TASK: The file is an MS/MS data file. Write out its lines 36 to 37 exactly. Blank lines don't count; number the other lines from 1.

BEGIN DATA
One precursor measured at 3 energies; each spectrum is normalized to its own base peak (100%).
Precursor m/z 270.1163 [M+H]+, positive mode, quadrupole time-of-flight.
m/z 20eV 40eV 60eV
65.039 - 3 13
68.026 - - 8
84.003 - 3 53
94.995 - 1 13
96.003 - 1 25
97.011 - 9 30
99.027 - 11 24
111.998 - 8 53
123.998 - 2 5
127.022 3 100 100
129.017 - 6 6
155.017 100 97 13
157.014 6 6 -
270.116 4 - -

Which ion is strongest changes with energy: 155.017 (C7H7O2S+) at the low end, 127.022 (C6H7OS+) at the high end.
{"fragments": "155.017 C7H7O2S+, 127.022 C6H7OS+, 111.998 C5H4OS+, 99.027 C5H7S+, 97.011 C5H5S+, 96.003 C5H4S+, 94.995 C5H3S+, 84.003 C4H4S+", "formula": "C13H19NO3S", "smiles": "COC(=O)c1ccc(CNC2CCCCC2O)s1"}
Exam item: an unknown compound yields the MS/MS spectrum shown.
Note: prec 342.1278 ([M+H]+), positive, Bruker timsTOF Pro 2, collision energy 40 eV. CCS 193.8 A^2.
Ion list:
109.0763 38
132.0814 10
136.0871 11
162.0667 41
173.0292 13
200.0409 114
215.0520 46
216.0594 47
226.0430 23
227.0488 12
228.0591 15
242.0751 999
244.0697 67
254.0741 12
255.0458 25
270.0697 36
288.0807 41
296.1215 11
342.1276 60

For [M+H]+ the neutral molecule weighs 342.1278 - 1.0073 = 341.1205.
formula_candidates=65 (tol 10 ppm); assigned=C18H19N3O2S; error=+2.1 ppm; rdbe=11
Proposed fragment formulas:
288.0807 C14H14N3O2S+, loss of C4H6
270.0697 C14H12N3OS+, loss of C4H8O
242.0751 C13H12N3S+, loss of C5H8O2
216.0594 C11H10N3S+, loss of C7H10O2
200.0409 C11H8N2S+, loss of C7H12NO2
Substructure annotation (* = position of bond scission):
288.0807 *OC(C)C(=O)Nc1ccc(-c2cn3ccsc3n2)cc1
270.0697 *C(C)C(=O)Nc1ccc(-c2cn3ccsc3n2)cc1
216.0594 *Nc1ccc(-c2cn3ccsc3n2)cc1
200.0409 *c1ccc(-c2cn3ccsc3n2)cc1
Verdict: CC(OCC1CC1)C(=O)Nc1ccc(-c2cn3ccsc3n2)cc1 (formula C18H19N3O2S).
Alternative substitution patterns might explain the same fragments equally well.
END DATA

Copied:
254.0741 12
255.0458 25